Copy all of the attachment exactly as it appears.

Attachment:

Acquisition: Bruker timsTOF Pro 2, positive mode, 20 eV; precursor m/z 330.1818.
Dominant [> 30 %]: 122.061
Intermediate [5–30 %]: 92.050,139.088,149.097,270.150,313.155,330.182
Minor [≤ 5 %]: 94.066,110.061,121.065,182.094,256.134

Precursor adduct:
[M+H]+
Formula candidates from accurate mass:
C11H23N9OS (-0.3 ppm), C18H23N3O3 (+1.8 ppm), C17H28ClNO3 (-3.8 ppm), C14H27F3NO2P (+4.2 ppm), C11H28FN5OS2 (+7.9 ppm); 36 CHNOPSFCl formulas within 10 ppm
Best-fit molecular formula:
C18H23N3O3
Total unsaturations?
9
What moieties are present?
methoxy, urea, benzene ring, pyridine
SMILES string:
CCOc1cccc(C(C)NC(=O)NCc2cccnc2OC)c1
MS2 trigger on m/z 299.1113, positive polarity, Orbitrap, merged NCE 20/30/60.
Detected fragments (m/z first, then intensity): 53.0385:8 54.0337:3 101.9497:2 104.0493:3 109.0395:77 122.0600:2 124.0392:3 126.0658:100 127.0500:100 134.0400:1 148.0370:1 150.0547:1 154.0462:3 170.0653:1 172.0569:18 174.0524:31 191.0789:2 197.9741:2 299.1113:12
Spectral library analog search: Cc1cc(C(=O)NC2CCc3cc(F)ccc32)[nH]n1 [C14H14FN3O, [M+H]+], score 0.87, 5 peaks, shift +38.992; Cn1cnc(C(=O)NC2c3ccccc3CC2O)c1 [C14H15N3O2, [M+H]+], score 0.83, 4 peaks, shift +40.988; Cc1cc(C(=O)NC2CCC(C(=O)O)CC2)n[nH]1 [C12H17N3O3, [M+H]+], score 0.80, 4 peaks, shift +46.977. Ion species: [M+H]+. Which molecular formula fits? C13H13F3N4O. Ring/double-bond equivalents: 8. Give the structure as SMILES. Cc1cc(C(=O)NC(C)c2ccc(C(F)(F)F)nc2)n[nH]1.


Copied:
Acquisition: Bruker timsTOF Pro 2, positive mode, 20 eV; precursor m/z 330.1818.
Dominant [> 30 %]: 122.061
Intermediate [5–30 %]: 92.050,139.088,149.097,270.150,313.155,330.182
Minor [≤ 5 %]: 94.066,110.061,121.065,182.094,256.134

Precursor adduct:
[M+H]+
Formula candidates from accurate mass:
C11H23N9OS (-0.3 ppm), C18H23N3O3 (+1.8 ppm), C17H28ClNO3 (-3.8 ppm), C14H27F3NO2P (+4.2 ppm), C11H28FN5OS2 (+7.9 ppm); 36 CHNOPSFCl formulas within 10 ppm
Best-fit molecular formula:
C18H23N3O3
Total unsaturations?
9
What moieties are present?
methoxy, urea, benzene ring, pyridine
SMILES string:
CCOc1cccc(C(C)NC(=O)NCc2cccnc2OC)c1
MS2 trigger on m/z 299.1113, positive polarity, Orbitrap, merged NCE 20/30/60.
Detected fragments (m/z first, then intensity): 53.0385:8 54.0337:3 101.9497:2 104.0493:3 109.0395:77 122.0600:2 124.0392:3 126.0658:100 127.0500:100 134.0400:1 148.0370:1 150.0547:1 154.0462:3 170.0653:1 172.0569:18 174.0524:31 191.0789:2 197.9741:2 299.1113:12
Spectral library analog search: Cc1cc(C(=O)NC2CCc3cc(F)ccc32)[nH]n1 [C14H14FN3O, [M+H]+], score 0.87, 5 peaks, shift +38.992; Cn1cnc(C(=O)NC2c3ccccc3CC2O)c1 [C14H15N3O2, [M+H]+], score 0.83, 4 peaks, shift +40.988; Cc1cc(C(=O)NC2CCC(C(=O)O)CC2)n[nH]1 [C12H17N3O3, [M+H]+], score 0.80, 4 peaks, shift +46.977. Ion species: [M+H]+. Which molecular formula fits? C13H13F3N4O. Ring/double-bond equivalents: 8. Give the structure as SMILES. Cc1cc(C(=O)NC(C)c2ccc(C(F)(F)F)nc2)n[nH]1.